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Here's a shot of my DIY rack. Mine's real simple, but spacious and effective. It didn't have to be real pretty because it's living in a closet.



Get's the job done and it only cost around $75 for materials. Shelves are all adjustable. I used those furniture moving pads on the bottom to make it easy to move around.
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post #146 of 233 Old 03-15-2009, 11:55 AM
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This thread is awesome and it has definitely made me want to do this as well. Check out my thread i posted for pictures of whats going on right now:
http://www.avsforum.com/avs-vb/showthread.php?t=1129476

I want to do it the way quite a few of you guys did it in the sense of building an enclosure... it just looks much more sturdy to me. The hanging route does look like the much more easy/straight forward route though! I am just worried about weight and the number of components I have. I have a preamp, amp, receiver (for home audio), directv box, blu-ray player, vhs player, 400cd jukebox, power conditioner and I want to add a gaming system to the theater as well.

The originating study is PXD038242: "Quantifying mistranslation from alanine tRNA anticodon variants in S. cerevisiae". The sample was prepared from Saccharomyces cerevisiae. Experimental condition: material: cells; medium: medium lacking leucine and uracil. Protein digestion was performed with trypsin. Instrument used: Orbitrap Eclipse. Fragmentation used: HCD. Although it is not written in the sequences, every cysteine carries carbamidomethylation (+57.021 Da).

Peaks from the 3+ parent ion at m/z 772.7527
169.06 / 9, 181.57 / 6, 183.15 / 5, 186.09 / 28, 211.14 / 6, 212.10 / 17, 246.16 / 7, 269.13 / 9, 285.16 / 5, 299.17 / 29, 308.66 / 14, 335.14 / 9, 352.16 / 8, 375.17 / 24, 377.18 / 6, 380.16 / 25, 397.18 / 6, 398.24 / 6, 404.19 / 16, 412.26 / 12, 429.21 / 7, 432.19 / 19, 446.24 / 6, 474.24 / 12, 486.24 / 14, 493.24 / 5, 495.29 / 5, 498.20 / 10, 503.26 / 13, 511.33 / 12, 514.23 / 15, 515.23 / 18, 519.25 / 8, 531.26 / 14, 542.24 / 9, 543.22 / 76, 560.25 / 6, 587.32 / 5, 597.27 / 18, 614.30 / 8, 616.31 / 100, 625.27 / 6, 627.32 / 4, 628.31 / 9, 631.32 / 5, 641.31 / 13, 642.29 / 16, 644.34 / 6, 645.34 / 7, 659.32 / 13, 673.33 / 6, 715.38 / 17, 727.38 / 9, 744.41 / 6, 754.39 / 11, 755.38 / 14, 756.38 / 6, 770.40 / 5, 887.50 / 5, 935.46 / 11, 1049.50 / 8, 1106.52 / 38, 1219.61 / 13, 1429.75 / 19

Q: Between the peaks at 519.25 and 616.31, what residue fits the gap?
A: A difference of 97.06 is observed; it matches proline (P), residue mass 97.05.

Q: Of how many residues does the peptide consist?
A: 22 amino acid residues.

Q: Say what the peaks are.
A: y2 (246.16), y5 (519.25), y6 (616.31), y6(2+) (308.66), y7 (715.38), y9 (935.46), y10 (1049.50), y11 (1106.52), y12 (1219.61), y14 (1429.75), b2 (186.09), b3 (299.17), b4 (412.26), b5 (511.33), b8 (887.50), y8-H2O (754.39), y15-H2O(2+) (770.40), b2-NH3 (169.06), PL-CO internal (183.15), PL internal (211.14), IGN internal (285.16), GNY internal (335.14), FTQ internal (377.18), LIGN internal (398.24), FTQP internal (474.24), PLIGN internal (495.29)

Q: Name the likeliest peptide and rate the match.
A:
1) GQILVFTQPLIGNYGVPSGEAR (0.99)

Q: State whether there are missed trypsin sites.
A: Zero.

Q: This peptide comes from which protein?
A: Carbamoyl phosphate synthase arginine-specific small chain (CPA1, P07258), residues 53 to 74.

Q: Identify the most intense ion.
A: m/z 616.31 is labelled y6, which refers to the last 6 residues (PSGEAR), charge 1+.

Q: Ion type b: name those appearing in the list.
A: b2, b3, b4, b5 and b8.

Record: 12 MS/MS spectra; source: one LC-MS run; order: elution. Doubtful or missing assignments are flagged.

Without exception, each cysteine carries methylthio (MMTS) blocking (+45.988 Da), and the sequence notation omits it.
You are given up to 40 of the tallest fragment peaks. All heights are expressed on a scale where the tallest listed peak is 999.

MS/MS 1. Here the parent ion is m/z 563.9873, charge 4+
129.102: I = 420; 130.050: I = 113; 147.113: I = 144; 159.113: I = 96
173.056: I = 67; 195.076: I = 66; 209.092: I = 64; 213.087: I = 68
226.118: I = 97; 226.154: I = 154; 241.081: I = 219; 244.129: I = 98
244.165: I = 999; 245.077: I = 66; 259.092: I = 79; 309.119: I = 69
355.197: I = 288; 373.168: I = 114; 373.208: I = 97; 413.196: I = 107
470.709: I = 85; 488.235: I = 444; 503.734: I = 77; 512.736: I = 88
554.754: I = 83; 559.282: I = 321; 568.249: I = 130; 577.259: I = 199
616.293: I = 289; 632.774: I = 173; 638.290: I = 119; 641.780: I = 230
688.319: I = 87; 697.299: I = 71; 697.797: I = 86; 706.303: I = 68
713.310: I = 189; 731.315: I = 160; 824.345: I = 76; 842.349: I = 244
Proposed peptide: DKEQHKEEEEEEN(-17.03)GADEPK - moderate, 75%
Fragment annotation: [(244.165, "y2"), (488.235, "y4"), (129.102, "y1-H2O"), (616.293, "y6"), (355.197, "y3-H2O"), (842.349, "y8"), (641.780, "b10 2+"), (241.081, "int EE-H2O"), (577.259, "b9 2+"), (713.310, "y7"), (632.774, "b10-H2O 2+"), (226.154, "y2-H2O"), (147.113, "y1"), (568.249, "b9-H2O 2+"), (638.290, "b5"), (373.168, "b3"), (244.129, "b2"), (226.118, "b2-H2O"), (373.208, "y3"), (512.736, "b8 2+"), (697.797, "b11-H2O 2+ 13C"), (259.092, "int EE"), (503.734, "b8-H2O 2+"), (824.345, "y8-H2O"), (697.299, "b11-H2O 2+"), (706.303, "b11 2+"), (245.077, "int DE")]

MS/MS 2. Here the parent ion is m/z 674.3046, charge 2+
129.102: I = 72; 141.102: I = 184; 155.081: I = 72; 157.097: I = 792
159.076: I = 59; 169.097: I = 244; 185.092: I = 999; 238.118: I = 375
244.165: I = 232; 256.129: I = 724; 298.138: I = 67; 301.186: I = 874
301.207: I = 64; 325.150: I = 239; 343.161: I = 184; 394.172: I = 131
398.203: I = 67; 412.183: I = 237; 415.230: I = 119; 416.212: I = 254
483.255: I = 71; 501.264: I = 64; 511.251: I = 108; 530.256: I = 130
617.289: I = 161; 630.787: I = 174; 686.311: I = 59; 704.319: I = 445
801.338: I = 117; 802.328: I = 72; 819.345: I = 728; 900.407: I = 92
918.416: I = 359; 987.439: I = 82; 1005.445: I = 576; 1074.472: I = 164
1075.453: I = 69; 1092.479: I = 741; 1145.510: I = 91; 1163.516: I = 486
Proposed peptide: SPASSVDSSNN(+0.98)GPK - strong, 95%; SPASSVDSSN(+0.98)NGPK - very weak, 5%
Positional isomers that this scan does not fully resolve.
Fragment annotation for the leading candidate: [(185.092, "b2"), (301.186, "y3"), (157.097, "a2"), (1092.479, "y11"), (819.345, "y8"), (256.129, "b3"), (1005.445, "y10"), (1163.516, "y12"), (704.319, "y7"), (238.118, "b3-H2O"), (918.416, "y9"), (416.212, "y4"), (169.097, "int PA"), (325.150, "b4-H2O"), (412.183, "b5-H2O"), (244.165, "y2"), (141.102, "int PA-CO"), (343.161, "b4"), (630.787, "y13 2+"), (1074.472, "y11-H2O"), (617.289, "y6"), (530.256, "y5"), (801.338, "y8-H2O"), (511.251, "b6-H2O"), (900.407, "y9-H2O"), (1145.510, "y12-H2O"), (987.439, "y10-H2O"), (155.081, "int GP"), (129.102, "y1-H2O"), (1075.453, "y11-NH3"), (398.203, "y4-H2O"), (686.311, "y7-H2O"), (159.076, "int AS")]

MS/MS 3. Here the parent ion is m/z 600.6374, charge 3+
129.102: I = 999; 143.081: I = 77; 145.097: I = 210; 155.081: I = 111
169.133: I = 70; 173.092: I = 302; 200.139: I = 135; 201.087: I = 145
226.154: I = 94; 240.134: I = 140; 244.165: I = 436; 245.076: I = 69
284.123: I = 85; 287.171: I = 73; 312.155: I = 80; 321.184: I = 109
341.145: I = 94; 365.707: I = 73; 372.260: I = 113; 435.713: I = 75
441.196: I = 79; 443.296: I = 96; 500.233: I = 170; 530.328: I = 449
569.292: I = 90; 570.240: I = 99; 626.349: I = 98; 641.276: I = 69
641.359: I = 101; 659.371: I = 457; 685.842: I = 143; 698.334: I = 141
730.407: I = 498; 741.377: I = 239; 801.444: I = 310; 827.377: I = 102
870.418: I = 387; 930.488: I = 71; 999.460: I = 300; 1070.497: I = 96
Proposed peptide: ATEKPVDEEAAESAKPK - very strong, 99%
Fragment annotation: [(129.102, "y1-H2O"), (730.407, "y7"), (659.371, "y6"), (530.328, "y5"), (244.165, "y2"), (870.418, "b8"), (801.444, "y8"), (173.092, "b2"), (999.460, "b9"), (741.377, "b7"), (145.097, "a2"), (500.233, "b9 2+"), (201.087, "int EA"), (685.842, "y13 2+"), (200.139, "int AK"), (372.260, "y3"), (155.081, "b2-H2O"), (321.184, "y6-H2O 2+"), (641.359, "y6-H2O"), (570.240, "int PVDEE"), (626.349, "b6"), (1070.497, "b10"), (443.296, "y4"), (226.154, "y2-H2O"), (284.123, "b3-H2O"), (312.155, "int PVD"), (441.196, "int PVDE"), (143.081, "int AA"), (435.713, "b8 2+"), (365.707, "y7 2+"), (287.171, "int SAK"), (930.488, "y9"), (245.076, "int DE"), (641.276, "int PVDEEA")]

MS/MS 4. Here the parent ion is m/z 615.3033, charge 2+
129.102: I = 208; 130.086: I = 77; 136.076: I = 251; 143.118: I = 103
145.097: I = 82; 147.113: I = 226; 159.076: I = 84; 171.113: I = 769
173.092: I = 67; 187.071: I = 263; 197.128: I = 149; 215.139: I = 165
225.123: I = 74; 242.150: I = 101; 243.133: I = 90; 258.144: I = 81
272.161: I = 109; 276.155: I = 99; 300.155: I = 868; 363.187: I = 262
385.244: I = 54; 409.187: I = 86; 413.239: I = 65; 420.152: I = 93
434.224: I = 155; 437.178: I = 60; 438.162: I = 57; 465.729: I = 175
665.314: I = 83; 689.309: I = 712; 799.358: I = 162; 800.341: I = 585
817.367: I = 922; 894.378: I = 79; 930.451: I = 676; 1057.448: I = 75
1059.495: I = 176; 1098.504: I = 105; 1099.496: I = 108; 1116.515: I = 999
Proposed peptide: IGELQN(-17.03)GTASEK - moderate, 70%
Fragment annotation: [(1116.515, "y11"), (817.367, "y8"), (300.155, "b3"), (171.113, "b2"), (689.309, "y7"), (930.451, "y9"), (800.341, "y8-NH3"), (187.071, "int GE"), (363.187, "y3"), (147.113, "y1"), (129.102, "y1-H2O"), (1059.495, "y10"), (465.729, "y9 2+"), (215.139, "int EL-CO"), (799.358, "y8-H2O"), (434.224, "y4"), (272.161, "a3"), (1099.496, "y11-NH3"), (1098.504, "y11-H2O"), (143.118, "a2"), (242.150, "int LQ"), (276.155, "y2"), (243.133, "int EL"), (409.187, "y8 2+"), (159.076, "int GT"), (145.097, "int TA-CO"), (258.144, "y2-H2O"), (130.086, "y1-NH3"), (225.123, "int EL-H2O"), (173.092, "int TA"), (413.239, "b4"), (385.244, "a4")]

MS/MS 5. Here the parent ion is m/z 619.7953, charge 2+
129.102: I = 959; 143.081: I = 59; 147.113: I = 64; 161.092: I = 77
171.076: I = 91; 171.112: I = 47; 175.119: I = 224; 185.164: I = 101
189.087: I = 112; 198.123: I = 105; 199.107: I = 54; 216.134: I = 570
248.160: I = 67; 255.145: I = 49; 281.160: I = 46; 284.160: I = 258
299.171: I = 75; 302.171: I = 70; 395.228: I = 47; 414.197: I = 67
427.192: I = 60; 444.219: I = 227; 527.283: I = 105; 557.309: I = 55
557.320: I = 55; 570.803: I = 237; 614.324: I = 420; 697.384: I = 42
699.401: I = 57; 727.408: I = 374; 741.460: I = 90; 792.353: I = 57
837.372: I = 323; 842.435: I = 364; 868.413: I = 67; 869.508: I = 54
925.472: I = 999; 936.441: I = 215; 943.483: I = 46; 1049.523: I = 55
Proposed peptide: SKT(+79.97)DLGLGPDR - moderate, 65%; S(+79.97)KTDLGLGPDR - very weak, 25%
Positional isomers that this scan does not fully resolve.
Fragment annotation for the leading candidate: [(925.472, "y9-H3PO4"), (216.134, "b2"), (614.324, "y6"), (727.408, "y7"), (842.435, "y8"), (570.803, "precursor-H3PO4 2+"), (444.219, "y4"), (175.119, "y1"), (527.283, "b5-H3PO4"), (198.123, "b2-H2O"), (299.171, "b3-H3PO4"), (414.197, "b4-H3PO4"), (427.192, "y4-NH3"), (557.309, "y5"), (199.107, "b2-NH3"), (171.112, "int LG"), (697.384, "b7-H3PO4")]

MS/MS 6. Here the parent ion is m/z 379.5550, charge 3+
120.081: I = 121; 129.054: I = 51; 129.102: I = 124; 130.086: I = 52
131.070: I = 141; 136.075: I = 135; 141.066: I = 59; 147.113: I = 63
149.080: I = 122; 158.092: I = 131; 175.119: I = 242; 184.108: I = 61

If you look at my pictures, I am going to try my best to do it facing the right side wall and bring the door back to close the closet. The other route would have been to build one on rails that slides into place right up against the door opening you see and then slide back for access purposes. I imagine it will be really hard to get that to look like its built in and clean like the rest of the posted setups.

I have a few questions...
1) I want to add drawers (like 2 of them) so how do I go about incorporating them into this rack? I want them to sit flush with all the rest of the faceplates of course.
2) how do the faceplates screw on? I don't get where they attach...
3) does someone have a pic before they put in their final molding/borders? I want to see whats going on there